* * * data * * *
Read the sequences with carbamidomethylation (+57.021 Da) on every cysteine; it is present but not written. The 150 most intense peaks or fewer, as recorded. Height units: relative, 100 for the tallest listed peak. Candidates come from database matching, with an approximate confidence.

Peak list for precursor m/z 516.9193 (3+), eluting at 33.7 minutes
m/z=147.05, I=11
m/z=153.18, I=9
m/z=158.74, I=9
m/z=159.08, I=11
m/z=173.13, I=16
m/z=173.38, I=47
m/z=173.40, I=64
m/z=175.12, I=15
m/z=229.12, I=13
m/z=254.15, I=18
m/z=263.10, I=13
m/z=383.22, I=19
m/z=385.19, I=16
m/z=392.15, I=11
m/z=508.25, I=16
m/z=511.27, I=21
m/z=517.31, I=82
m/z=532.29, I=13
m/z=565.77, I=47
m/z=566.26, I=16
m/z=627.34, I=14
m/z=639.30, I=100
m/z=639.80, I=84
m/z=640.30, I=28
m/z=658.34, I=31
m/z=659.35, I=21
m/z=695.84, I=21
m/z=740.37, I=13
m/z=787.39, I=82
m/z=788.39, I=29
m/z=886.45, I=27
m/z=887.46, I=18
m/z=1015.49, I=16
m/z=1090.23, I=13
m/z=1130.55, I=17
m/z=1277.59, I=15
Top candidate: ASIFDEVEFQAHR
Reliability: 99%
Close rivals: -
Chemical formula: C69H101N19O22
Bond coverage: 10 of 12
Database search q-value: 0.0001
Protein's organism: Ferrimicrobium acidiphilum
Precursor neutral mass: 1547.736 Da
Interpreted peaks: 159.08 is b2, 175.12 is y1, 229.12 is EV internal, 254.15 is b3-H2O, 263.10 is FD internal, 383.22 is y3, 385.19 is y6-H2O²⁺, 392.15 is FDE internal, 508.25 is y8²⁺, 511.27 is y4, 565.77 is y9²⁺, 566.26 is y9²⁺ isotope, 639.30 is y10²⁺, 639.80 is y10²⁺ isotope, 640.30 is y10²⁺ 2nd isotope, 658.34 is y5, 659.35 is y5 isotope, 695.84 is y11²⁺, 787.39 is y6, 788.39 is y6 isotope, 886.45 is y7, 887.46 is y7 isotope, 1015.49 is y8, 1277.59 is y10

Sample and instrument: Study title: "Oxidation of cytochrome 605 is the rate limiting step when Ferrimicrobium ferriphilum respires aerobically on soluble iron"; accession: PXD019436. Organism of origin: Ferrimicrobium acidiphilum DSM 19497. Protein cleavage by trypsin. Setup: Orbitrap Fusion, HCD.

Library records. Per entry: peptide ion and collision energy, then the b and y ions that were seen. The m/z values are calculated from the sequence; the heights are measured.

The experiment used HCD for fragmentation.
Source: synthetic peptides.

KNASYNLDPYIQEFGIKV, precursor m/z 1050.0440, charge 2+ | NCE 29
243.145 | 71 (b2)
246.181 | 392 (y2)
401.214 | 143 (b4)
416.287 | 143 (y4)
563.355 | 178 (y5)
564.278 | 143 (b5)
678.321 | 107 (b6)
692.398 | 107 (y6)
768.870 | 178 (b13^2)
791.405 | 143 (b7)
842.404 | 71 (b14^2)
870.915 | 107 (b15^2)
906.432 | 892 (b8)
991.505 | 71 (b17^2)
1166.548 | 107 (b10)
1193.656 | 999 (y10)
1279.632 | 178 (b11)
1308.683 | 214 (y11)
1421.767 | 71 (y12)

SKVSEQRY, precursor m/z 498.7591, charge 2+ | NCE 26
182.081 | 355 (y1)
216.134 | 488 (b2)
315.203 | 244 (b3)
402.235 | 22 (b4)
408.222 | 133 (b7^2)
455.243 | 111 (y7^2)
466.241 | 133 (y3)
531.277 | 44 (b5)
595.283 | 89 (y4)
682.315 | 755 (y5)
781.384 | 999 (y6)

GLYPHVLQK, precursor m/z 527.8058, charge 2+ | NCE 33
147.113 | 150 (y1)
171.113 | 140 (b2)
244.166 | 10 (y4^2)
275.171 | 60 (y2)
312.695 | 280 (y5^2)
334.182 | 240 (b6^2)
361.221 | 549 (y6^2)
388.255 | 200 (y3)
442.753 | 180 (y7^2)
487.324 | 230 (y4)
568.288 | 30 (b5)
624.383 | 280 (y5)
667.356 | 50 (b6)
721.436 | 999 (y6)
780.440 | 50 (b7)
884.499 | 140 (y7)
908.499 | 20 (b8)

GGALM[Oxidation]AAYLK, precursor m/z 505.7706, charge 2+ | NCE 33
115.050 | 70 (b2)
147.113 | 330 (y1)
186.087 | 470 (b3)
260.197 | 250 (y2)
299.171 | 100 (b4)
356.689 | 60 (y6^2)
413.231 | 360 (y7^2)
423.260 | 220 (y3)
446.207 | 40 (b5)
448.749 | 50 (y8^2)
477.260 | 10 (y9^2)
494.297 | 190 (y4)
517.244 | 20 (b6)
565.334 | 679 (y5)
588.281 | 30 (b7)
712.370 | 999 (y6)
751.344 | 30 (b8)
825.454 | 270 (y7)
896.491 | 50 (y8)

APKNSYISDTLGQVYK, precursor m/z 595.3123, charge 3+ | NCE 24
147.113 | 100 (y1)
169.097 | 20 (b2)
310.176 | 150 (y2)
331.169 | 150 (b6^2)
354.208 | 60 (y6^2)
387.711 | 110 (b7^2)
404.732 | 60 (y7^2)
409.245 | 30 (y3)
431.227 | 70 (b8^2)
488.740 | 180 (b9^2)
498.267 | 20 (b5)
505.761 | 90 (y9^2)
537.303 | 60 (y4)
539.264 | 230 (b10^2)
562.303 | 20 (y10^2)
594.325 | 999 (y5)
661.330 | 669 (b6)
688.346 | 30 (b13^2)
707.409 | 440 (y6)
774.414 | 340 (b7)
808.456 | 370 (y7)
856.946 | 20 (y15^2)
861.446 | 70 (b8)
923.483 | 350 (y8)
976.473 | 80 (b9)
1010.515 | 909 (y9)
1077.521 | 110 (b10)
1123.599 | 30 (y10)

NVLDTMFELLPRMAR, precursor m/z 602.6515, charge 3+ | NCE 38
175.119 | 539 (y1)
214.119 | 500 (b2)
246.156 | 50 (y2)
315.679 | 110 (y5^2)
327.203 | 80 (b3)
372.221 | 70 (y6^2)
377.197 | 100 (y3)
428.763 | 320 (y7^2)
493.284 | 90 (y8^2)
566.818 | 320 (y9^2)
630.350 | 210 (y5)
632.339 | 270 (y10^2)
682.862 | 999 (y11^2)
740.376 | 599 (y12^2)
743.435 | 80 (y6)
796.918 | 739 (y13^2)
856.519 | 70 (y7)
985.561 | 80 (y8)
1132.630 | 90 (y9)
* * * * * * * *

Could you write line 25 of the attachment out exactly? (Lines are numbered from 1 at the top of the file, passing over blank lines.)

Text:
m/z=639.80, I=84